As for myself - I do like the guides beeing around because getting stuck for weeks was never a fun thing for me. I also like to have the journal that notes everything for me, because I tend to forget names of places and people a lot. Still, I do actually solve the quests on my own so far, not looking anything up, and I don't intend to do so unless I'm REALLY stuck.

    HOWEVER, I do actually look up crafting recipes because:

    1. I dont know if something is craftable in game yet or not (for example: poisoned arrows)

    2. The game doesn't hint the AMOUNT of ingridients that's needed. Discovery is one thing, but guessing the exact number of items you need to put on the crafting table is beyond human comprehention. Let's consider the poisoned arrows. How would you craft it (I don't say that you can...you probably can't yet)?

    a) try to make poison and mix it with arrowhead? 1 poison 1 arrowhead? 2 poison? maybe just poison glands from spiders? 1 poison gland? 2? 3? 4? 5?

    b) maybe you should add the poison to the whole arrow recipe? again what number of what?

    c) maybe you take completed arrows and add poison on that? Do you imagine how freaking much possibilities there are in this last example??? How many arrows should you place? 10? 100? 200? how much poison? 1 for each arrow? 10 for 100? 72?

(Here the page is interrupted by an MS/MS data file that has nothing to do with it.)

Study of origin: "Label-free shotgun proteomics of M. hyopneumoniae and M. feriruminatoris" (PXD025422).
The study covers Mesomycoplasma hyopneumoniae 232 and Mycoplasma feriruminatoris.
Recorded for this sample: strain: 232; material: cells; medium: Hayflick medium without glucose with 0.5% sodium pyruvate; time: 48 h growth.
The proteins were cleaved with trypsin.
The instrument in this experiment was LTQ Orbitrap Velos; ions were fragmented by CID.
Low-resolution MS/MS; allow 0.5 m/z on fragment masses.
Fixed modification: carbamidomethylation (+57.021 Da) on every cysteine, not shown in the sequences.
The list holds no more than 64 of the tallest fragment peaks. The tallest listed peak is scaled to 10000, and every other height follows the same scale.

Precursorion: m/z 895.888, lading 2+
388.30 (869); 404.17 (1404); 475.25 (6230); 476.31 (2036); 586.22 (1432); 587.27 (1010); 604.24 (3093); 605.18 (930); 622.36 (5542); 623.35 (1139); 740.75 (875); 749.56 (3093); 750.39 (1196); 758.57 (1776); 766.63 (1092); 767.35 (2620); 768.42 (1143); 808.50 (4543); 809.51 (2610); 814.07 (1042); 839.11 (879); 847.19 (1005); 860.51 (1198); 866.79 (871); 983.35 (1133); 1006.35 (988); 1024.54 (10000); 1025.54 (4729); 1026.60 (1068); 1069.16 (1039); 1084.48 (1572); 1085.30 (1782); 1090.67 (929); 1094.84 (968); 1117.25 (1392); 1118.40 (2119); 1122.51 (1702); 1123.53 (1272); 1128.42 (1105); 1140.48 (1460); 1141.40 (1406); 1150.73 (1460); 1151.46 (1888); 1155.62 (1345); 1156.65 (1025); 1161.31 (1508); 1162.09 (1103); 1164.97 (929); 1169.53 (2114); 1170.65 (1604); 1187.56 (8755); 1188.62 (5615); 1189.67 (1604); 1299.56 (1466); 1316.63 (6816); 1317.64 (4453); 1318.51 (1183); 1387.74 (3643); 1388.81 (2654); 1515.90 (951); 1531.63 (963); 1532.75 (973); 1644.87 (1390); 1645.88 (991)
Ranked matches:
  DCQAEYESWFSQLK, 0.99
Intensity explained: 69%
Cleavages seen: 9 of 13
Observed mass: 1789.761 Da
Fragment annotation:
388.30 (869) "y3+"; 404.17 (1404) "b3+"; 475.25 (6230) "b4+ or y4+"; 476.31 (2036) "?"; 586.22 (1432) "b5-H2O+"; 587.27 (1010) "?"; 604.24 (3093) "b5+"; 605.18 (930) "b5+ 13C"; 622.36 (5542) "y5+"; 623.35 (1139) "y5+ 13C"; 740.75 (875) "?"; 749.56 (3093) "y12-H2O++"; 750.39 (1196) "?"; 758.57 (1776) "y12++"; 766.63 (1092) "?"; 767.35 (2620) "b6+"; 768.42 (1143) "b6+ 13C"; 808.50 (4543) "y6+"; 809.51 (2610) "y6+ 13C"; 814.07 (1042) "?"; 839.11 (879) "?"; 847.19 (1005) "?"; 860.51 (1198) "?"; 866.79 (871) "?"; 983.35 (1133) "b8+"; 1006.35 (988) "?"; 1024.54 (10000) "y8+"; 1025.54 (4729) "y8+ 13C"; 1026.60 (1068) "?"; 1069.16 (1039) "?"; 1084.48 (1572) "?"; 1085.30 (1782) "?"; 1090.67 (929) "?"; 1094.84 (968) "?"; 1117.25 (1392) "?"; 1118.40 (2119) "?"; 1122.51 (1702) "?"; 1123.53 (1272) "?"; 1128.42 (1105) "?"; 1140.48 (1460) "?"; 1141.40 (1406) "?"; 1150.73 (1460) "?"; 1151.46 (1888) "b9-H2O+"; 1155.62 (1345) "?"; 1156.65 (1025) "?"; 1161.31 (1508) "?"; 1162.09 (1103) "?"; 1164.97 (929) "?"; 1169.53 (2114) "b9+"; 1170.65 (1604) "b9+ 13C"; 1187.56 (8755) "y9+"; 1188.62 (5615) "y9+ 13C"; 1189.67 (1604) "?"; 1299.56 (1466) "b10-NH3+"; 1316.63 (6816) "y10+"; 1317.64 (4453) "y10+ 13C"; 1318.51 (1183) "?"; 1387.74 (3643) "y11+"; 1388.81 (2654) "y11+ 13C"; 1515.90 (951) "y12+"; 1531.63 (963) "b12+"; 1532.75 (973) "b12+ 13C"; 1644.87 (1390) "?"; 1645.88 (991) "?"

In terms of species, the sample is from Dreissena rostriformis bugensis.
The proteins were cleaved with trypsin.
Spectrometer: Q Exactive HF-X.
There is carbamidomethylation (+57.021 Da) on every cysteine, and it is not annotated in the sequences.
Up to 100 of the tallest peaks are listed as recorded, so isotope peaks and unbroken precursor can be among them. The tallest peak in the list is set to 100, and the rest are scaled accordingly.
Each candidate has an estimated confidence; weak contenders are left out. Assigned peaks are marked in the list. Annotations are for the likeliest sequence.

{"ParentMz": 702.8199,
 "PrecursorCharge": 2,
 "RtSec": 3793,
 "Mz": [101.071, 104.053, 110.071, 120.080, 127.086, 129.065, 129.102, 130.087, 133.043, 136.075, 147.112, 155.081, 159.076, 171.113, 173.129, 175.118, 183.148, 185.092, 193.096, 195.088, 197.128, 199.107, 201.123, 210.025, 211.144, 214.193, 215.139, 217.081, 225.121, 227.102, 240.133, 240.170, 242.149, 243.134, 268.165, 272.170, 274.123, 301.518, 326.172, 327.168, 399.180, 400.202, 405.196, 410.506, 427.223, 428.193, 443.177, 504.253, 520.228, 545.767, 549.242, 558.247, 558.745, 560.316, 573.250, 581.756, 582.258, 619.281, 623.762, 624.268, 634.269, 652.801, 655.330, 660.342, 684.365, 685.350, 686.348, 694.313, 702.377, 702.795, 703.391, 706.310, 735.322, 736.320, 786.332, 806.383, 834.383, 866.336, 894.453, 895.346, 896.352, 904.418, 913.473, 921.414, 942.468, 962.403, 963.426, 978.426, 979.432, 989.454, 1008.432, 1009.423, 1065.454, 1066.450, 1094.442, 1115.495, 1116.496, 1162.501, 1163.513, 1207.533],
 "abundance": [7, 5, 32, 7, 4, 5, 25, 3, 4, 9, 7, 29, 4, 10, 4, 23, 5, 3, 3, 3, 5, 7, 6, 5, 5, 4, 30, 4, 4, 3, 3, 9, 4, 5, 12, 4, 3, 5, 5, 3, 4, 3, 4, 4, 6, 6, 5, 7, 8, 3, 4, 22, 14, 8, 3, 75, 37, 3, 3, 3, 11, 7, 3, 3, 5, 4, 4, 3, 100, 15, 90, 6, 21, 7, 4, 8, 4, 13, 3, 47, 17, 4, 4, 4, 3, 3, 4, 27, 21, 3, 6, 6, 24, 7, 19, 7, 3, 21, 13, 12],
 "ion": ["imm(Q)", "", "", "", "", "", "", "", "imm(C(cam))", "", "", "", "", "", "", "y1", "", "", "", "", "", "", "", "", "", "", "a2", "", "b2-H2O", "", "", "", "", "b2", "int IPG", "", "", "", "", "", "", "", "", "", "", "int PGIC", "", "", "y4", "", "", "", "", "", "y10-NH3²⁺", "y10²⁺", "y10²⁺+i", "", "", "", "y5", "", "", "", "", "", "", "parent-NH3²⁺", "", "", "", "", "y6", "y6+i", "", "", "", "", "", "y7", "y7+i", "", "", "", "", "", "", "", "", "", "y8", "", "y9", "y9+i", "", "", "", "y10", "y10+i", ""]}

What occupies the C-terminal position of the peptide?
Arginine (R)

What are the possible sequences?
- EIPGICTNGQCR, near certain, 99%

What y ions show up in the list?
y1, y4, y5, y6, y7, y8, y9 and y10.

It's a total gueswork that can be only overcome by using some macros or getting into the game files. You can argue that it's the whole point of guessing the recipe but we're literally looking at milions of possibilities for each item. There should be some hints here. At least to the amount of items. Or at least a freaking "you can craft something new with this but the amount of ingridients seems off" message or something.

    I won't try to force such hints though... Because some players will extract such information from gamefiles anyway and I'll be able to look it up. If we force such hints into the game then we will only spoil the fun for those (masochistic) players who want to discover recipes on their own. Same thing goes for questing - no additional hints needed. Why destroy experience for people who enjoy puzzle solving if you can literally alt-tab and look it up if the quest is too hard for you...

    Is it worth making that hard knowing people will write the guides? I say yes... Many people at least TRY to solve something before consulting the guide. Anything that makes you exercise your brain is a welcome thing nowadays. And who knows - maybe some people will get better at solving things on their own and won't need the guide after many hours spent in the game :)
     
  3. Bowen Bloodgood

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    Just to make a small comment in regards to crafting.. I believe the ultimate goal is that early recipes are meant to be a hint in regards to more advanced ones. It's been interesting watching the evolution of crafting recipes between releases and seeing what direction they're taking.
     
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  4. Blaze Barkley (RedDeer)